Master guide specifications are a valuable resource for the design team. The company investment in developing and maintaining masters can be substantial representing hundreds, possibly even thousands of hours, devoted to their development to document the company expertise.
Every staff member and every project contributes to the company collective experience. Capturing the results of the experience is how each company distinguishes itself. Design experience is captured in the company portfolio. Technical experience is captured in specifications and drawing details.
When the experience is captured only in project specific documents, the experience may soon be lost. Only the individuals involved in the project may remember (not guaranteed) the lessons learned. Others in the firm will have no first-hand knowledge of the project and no memory of any experience from the project.
The only rational way to gain from specific experience is to capture the experience in a form capable of educating the entire staff. Master guide specifications and guide details offer the best hope for documenting the firm's collective experience. Each document maintained as a guide provides a means to collect what has been done, successfully.
Guides vs. Standards
It is important to create guide documents in a form that does not suggest the guides must be used as the definitive standard, without modification. Guides should be just that - guides that can be adapted for specific project use. Standards imply there is no flexibility - they must be used as is. When applied as a standard, little thought about the project specifics may be given.
Guides must also be in a form that allows new information to be added as the documents are put to use. The industry and individual firms are constantly evolving, and guides must be capable of changing to accommodate the evolution.
Details vs. Specifications
Drawing details show specific applications with specific material and product combinations to create building assemblies. The potential number of different combinations is huge and the potential number of unique intersections between assemblies is unlimited.
Assembly drawings are a means to develop guides that for a finite set of details. Show a snapshot of the typical assembly. Avoid including intersections between assemblies to avoid the limitless detail combinations. For instance with exterior walls, create an assembly drawing showing the brick veneer, insulated cavity, weather barrier, sheathing, and metal framing backup. Do not show the intersecting foundations, floors, parapets, roofs, and opentings.
Specifications include the most commonly used materials needed to create the most commonly used assemblies. The goal is to write for 80 percent. That is 80% of the sections that are required for normal project and 80% of the products that may be required. The remaining 20% will likely be custom products, systems, and assemblies that are peculiar to a single project. Maintaining a repository of these custom applications does not add significant value to guide specifications because they are unique.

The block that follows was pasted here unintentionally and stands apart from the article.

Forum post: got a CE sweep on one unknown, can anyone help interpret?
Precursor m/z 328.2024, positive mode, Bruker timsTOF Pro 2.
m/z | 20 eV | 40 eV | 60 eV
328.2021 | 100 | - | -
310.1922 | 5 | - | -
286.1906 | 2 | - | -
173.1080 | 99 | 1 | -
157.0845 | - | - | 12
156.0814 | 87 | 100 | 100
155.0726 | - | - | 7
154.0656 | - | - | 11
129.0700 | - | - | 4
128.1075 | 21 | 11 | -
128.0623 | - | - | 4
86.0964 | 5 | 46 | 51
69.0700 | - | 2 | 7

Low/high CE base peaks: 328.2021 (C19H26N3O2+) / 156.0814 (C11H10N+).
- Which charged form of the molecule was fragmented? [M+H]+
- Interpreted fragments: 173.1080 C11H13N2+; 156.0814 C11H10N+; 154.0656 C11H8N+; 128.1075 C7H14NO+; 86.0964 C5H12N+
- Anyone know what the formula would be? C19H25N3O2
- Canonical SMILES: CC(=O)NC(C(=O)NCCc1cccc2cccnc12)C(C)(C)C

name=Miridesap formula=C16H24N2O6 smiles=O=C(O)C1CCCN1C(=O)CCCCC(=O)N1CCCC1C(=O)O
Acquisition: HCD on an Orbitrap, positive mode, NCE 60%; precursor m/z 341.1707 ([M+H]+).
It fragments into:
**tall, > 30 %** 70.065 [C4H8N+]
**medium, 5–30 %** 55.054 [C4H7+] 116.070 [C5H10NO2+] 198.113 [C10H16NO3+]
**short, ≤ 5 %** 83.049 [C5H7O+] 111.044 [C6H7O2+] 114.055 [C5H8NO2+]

Because specifications are text, they can be a teaching tool. Guide specifications contain notes to the specifier. Often these notes are instructions about how to make selections among options included in the specifications. These notes also contain detailed information collected during product research before the products were included in the guide spec. The notes may contain follow up research needed to answer questions about a product as a result of its use on a particular project.
Research documentation, whether initial or follow up, becomes valuable instructional information. It provides insight into why products may be included in the specification and what the appropriate applications may be. More importantly, the research may identify the limitations about when a product should not be used. Often the limitations are the most telling part of product information. The simple statement "Do not use this product for…" will instantly give guidance about product applicability to anyone reading the specification.
Coming Full Circle
There is no need for any staff to repeat the same research. Simply add to the collective experience. The documented research contained in the specifications will become the best starting point for answering questions from both the design and construction teams. The explanation of the rationale for the specification content will help direct additional research to answer project specific questions.
Every time additional research is completed, the specifications offer the best repository for building the knowledge base about each product. Simply record the result by adding new specifier notes to the specifications. Use the notes to teach current and future staff about preferred products and applications.
Build the company knowledge base with every question and answer.